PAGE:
General Motors' Town of Tonawanda engine plant is recalling 37 workers from layoff to support exports of parts to China.
The hourly employees, represented by the United Auto Workers, will return Jan. 3, said Mary Ann Brown, a plant spokeswoman.
The callbacks will bring the plant's number of active hourly workers to 705, while 142 will remain on layoff.
The engine plant is gearing up for increased business with GM's joint venture partner in China, Shanghai Automotive Industry Corp., or SAIC. The plant has already shipped about 25,000 engine heads to China this year, GM said.
SAIC was impressed with the quality of the engine heads shipped from Tonawanda this year and has placed another large order for Ecotec engine blocks, heads and cranks, GM said.
The parts shipments will start next year and are scheduled to go through 2013, a year and a half after the 2.2 liter/2.4 liter Ecotec line is scheduled to end production to make way for a new V8 engine that was announced in April, the automaker said.
The order will create more job security for about 100 current employees, in addition to bringing back the 37 workers, said Steve Finch, the Tonawanda plant manager.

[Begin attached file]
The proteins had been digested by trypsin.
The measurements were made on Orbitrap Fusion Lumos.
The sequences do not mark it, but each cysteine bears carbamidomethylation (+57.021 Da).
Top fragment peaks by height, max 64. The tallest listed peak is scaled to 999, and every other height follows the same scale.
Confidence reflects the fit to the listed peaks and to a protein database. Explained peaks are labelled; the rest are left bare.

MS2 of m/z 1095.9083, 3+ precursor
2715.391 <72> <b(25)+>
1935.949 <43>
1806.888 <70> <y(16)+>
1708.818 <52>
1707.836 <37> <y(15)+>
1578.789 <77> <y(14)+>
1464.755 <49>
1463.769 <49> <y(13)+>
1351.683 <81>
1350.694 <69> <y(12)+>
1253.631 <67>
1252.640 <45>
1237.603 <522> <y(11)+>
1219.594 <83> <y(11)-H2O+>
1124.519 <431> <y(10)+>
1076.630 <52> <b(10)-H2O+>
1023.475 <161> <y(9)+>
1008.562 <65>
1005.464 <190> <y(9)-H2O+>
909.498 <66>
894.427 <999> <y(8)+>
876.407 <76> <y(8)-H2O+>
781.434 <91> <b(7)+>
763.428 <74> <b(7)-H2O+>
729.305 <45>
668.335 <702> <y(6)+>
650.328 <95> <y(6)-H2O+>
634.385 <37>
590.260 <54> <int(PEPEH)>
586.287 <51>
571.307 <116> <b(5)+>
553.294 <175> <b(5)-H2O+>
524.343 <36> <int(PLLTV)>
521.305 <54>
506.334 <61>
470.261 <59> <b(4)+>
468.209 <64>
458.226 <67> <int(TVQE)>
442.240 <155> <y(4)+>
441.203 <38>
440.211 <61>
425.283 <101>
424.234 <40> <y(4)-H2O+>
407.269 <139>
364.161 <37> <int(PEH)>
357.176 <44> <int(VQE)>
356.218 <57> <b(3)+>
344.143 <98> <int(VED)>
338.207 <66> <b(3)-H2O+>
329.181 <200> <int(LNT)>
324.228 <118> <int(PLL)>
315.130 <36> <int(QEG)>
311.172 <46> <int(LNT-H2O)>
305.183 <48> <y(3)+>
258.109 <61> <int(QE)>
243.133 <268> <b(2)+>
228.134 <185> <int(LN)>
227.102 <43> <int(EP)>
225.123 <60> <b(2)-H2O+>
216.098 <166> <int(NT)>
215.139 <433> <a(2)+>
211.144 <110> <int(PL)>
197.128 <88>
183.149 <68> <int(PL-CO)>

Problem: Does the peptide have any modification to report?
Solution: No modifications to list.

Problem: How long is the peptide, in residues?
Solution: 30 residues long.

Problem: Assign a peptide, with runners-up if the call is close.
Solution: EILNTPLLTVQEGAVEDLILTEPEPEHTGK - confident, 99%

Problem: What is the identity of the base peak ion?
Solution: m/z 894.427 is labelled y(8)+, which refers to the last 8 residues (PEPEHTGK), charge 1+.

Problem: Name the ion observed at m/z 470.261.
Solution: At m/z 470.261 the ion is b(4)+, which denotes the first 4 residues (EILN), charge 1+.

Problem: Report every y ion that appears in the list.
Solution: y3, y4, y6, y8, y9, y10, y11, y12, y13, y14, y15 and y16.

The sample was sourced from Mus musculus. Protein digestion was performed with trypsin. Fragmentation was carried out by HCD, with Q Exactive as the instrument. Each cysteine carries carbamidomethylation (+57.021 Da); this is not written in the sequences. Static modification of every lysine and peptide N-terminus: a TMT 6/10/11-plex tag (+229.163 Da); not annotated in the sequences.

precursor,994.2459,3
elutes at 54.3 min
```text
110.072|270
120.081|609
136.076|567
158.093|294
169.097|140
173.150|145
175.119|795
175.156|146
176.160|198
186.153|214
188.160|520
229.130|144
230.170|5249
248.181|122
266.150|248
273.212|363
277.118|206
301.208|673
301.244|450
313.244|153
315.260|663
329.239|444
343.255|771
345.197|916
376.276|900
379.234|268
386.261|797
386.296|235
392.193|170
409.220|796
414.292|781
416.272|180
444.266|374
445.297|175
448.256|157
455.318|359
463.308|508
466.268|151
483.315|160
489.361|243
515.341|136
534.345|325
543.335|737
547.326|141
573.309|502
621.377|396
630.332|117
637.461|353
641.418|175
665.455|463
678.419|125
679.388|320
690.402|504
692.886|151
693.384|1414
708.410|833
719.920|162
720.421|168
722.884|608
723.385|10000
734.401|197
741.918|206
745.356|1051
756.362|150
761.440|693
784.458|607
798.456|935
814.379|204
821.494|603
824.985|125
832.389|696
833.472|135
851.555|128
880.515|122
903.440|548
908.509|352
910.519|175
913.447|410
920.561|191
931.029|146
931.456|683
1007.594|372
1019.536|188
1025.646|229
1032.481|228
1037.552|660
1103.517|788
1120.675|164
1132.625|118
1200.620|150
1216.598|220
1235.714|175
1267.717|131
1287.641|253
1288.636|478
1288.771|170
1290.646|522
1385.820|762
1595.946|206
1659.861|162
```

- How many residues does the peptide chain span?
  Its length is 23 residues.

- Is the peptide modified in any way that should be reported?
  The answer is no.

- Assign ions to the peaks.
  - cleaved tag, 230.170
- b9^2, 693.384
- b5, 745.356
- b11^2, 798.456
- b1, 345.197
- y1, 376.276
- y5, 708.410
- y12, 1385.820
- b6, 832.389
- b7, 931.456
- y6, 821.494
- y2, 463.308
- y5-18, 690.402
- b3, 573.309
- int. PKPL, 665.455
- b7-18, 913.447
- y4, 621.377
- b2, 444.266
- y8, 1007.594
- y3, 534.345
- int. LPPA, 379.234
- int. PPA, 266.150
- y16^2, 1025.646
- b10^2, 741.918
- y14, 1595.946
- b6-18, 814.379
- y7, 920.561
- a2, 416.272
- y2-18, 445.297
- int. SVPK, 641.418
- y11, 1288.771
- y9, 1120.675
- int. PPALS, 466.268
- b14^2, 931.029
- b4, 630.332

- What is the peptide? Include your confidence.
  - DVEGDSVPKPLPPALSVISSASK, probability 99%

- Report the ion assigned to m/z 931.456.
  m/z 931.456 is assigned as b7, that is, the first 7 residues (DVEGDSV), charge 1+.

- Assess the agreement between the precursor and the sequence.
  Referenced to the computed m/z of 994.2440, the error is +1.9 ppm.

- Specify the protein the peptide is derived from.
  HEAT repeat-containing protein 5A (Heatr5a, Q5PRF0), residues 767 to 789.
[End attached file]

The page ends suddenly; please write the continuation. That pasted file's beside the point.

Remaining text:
"The high volume of parts SAIC has requested per week will mean we have to add another shift to our machine floors and run them around the clock five days per week," Finch said in a statement.
"We are professional engine builders," Robert Coleman, UAW Local 774 shop chairman, said in a statement. "Tonawanda Engine has now been placed on the map as a global supplier. Being able to call back about 37 employees from layoff and enhancing job security at the plant is very exciting news for us."
GM as of early November had sold 2 million vehicles in China this year, the first global automaker to hit achieve that milestone in China in a single year.